Publication 216, The First 100 Years
The 1906 Report of the Commission on Revenue and Taxation
By 1895, California, like many other parts of the country, was showing signs of economic stress. The Panic of 1893, coupled with partial crop failures in 1893 and 1894, caused a depreciation in land value and increased unemployment. The burden of taxation caused a great deal of anxiety and became more of a public issue in succeeding years. While both Democratic and Republican platforms promised a great deal of reform, little change in revenue laws occurred until 1910.
The 1905 Legislature created a Commission on Revenue and Taxation, consisting of Governor George C. Pardee, Senators J. B. Curtin and M. L. Ward, Assemblymen H. S. G. McCartney and E. F. Treadwell, and Professor Carl C. Plehn of the University of California, an expert on taxation and finance, to make a study of the current system of revenue and taxation and recommend plans for its revision. The Commission submitted its findings in a report in December 1906. The report had some sharp criticisms for the equalization process, as follows:
“ ‘Equalization’ so called, does not equalize, and in the nature of things, cannot equalize. After the officers have exhausted their best efforts in this direction there are inequalities—glaring ones—between real estate and personal property; between different classes of personal property; between county and county; between city and county; between man and man. All of which are rarely removed and often intensified by so-called equalization.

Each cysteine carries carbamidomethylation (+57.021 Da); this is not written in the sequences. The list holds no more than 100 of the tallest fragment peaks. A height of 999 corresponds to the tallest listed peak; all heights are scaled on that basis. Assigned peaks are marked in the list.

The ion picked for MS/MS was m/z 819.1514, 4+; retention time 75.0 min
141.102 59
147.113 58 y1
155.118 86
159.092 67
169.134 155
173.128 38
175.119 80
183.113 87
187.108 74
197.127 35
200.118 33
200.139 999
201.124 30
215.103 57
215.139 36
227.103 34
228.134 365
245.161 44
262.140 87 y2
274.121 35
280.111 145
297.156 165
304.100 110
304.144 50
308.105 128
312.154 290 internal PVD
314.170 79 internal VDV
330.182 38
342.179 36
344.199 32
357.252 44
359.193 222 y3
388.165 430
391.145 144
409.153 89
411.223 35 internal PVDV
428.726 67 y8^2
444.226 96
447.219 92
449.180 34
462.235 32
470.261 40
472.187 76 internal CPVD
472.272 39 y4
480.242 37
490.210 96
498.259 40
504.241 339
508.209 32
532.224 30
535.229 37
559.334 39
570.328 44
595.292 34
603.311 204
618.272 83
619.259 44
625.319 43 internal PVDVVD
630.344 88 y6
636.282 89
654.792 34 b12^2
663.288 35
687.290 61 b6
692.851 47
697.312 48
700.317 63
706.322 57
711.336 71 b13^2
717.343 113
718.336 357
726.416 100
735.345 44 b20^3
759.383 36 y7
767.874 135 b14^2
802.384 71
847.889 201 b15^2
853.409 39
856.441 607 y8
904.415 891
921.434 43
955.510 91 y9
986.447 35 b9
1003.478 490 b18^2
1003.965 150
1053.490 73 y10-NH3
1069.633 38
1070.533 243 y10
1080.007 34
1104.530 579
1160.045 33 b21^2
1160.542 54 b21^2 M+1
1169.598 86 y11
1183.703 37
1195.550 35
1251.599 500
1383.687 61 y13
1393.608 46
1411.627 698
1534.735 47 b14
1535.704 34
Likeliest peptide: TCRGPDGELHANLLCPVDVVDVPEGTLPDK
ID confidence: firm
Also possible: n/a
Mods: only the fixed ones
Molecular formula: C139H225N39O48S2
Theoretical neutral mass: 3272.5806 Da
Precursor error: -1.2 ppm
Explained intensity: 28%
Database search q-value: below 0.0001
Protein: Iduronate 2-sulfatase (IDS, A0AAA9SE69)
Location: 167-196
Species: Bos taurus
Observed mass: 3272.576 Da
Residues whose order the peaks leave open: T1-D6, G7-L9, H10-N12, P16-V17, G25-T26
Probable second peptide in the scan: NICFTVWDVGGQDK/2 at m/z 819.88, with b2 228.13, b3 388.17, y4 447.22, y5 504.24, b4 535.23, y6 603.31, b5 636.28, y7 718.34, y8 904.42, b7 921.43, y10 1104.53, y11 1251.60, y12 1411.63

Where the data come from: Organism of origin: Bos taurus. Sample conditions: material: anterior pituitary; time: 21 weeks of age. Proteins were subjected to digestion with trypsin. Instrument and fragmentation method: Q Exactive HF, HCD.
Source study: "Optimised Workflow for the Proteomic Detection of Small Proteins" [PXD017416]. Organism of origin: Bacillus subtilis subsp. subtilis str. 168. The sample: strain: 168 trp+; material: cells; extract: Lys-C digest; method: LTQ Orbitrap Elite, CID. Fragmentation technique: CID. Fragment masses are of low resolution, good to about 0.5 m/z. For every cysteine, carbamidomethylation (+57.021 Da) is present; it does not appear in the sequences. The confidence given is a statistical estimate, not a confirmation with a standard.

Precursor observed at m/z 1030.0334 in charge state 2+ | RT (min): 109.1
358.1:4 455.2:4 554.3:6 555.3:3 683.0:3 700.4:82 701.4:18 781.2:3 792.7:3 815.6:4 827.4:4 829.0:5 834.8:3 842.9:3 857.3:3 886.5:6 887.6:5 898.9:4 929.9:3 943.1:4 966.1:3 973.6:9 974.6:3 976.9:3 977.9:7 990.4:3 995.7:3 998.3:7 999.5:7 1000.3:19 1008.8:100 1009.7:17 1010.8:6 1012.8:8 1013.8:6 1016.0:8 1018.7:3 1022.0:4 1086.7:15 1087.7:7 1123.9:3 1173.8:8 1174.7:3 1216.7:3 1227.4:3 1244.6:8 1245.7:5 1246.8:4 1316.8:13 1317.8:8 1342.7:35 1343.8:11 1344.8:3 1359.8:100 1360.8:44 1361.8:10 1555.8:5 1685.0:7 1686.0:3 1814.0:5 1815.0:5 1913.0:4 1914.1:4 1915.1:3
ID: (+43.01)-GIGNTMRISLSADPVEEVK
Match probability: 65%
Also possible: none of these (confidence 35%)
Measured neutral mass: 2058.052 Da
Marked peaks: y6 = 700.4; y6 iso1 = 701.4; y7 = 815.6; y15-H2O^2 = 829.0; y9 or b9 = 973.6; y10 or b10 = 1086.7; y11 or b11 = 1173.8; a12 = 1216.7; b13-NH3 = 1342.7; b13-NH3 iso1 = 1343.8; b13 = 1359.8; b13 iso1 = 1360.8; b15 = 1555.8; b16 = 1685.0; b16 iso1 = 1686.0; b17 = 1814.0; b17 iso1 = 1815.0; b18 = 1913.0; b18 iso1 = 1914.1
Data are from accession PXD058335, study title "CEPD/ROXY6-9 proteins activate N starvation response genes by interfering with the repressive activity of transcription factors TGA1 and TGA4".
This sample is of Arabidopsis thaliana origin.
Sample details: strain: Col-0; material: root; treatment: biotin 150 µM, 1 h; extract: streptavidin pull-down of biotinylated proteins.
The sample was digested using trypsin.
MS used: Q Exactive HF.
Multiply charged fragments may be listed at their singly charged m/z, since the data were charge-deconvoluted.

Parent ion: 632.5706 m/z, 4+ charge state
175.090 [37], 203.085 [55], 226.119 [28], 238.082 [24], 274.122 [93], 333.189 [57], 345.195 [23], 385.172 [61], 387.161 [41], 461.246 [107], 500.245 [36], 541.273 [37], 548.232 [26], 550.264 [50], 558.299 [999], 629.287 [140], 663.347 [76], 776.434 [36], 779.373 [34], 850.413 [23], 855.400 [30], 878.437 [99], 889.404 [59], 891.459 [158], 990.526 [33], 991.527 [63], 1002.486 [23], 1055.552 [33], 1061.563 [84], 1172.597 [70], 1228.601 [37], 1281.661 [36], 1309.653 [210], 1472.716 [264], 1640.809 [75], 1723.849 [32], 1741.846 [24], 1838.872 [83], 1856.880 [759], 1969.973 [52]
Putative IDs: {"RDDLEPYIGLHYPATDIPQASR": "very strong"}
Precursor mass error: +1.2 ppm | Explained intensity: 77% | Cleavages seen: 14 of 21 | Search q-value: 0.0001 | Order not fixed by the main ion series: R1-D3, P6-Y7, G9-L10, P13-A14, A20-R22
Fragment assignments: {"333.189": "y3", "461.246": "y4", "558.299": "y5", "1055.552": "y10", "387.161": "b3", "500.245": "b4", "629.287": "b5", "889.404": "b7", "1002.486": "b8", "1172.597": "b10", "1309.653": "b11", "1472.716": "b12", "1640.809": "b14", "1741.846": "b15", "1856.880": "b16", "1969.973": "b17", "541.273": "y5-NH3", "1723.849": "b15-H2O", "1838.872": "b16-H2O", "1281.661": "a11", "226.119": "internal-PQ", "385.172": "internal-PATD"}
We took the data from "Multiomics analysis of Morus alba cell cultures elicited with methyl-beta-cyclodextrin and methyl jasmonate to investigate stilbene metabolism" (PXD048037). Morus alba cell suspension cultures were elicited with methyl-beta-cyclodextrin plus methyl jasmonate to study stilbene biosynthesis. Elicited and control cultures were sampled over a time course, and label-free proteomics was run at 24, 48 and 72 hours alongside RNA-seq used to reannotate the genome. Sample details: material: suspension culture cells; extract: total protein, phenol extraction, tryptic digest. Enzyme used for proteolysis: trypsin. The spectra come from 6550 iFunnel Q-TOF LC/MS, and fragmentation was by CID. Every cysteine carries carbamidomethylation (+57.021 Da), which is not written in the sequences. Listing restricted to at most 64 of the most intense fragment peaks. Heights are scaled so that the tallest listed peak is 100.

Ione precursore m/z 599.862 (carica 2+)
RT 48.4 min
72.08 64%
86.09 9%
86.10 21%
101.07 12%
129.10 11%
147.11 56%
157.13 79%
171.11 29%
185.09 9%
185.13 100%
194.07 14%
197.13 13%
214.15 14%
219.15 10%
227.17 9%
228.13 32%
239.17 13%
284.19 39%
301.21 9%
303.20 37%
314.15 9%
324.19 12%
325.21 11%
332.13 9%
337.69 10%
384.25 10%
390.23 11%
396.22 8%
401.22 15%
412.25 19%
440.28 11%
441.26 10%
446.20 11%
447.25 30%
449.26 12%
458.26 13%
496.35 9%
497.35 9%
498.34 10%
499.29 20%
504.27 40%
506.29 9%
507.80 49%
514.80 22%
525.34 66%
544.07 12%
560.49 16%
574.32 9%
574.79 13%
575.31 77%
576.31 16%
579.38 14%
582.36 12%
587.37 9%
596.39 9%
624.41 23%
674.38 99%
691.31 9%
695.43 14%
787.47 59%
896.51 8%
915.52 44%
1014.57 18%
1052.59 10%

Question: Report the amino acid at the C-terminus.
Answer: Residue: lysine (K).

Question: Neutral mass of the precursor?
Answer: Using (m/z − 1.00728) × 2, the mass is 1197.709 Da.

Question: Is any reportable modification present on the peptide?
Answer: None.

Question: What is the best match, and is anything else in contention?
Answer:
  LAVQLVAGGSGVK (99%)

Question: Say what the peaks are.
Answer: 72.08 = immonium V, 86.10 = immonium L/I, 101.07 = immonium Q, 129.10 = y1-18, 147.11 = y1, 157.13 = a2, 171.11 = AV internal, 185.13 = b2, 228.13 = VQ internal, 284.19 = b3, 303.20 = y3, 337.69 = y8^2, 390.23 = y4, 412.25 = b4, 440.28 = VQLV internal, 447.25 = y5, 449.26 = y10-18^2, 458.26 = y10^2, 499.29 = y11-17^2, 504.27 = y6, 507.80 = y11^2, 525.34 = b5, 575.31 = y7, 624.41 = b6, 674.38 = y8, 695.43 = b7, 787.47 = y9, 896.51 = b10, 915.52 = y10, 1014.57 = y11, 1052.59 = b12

“The present system takes the revenue derived by taxation from large general organizations, like the railroad, which revenue belongs by right to the people of the state at large, and distributes it most inequitably among the local divisions of the state which have no proper claim to it whatsoever.
“Our present system is a school for perjury, puts a penalty on honesty, and pays high premiums for dishonesty.” 35
As a remedy, the Commission recommended the “separation of sources” theory or “Plehn Plan” under which the state’s sources of revenue would be separated from those of local governments. In theory the “separation of sources” proposal would accomplish three things: First, it would separate state from local taxation as to sources of revenue, and thus eliminate the need for intercounty equalization. Counties desiring to raise taxes for local purposes would no longer be penalized by having to pay an increased amount of state taxes. Second, it would lessen the excessive burden of taxation on the farmers and real estate owners. Third, it would guarantee a steady source of revenue from a ”non-political” taxation of public service corporations and banks.36
35 Preliminary Report of the Commission on Revenue and Taxation of the State of California (Sacramento, August 1906), pp. 11-12